Morning Mist - Tenterfield

14 March 2013

A Dilemma

It's good to be retired sometimes, you don't have to deal with dilemmas such as this.

In the Courier Mail today was an article about a young lady who was called into the office of her boss, and was told she would be promoted, including in her promotion would also be a pay rise. However this offer was withdrawn when it came to finalising her promotion. Here then is the dilemma. If you'd received that offer, how would you react? Would you take the promotion, just so it would look good on your CV? Or would you strongly demand the promised pay increase, thus taking a chance of being seen as pushy, greedy, opstropolous? Perhaps even loose the offer of promotion? Of course refusing an offer of promotion, for whatever reason, could be seen as not being ambitious. It really is a dilemma.

The article goes on to say that the young lady in question, at the time agreed to the offer but now a few years older, stated that at her age now, she would decline the offer.

What would you have done?


5 comments:

  1. Bill, you'd be surprised at how often it happens, esp in the public service. In my workaholic days I'd regularly get 'promoted' to effectively a much more senior job but the 'salary review' would take at least a year with no backpay or acknowledgment of the extra workload I'd taken on. Another occasion saw me take on a second managerial job when the person was on maternity leave but with no extra salary or intention to find anyone to replace her. After my inevitable physical and mental breakdown, I discovered that my department head was thrilled to find someone as hardworking, gullible and ambitious as me that he could string along and brag that he'd saved his unit an extra salary!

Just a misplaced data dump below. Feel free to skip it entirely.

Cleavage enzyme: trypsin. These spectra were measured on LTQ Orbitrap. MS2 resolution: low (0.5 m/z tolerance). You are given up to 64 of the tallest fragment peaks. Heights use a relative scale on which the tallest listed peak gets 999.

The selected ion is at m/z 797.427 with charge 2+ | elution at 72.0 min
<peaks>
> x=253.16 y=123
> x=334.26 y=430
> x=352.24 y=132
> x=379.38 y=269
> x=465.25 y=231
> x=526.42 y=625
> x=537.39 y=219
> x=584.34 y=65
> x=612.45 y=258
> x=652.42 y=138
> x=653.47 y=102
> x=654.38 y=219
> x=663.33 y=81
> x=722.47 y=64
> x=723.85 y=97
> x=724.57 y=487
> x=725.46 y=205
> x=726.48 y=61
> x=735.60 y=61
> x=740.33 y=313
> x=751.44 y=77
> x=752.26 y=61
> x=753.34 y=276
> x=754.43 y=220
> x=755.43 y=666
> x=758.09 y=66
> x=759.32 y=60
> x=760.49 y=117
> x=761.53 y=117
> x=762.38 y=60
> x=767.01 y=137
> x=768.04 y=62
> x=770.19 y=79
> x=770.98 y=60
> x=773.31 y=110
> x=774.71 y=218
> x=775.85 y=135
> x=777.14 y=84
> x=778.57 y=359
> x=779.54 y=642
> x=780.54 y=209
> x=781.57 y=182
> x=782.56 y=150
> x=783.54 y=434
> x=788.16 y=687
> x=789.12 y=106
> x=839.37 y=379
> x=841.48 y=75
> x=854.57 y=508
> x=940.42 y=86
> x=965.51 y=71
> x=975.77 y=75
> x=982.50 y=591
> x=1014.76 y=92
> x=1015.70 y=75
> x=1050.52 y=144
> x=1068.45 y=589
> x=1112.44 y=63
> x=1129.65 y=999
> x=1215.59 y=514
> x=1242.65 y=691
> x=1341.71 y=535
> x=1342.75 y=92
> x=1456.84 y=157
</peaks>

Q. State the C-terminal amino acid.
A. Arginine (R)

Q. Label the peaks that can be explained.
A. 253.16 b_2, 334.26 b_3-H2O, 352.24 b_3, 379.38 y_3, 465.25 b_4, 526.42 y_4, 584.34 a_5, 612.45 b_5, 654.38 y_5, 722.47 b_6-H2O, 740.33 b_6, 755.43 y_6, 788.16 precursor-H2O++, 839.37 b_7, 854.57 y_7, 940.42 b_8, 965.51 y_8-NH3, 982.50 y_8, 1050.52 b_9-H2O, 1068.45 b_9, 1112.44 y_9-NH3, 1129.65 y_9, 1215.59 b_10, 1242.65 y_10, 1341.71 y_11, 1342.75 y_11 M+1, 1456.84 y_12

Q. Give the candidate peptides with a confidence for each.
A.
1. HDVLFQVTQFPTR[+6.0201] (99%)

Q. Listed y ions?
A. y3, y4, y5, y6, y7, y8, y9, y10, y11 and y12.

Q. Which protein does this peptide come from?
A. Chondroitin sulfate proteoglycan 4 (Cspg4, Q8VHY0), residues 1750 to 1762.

I suppose these responsibilities and promotions looked good on my CV but at the end of the day, I fell apart, quit altogether and started on a completely new track so those 'achievements' are now out of date. In reality it's what you've been doing most recently that interests potential recruiters.

    So, would I do that again? NO way! Get EVERYTHING confirmed in WRITING and do not trust or willingly start doing extra work until it's in your hot little hands.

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  2. I'd take the promotion, promptly order new business cards, and then look for another job at the same level as the promotion.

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    Replies
    1. Great choice Carol, I think I would have done the same.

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  3. I once used to train staff for not much extra money over my normal job. The extra money was then halved. I promptly informed management that I would no longer train and I haven't since. Now, staff trainers do get quite a good bit of extra pay, but I have no regrets.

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  4. I agree with Carol-Ann. If I am worthy of a promotion (which usually entails more work) then I'm worth a pay raise. I would look elsework for a job because I wouldn't want to work for a company who didn't value me anymore than that.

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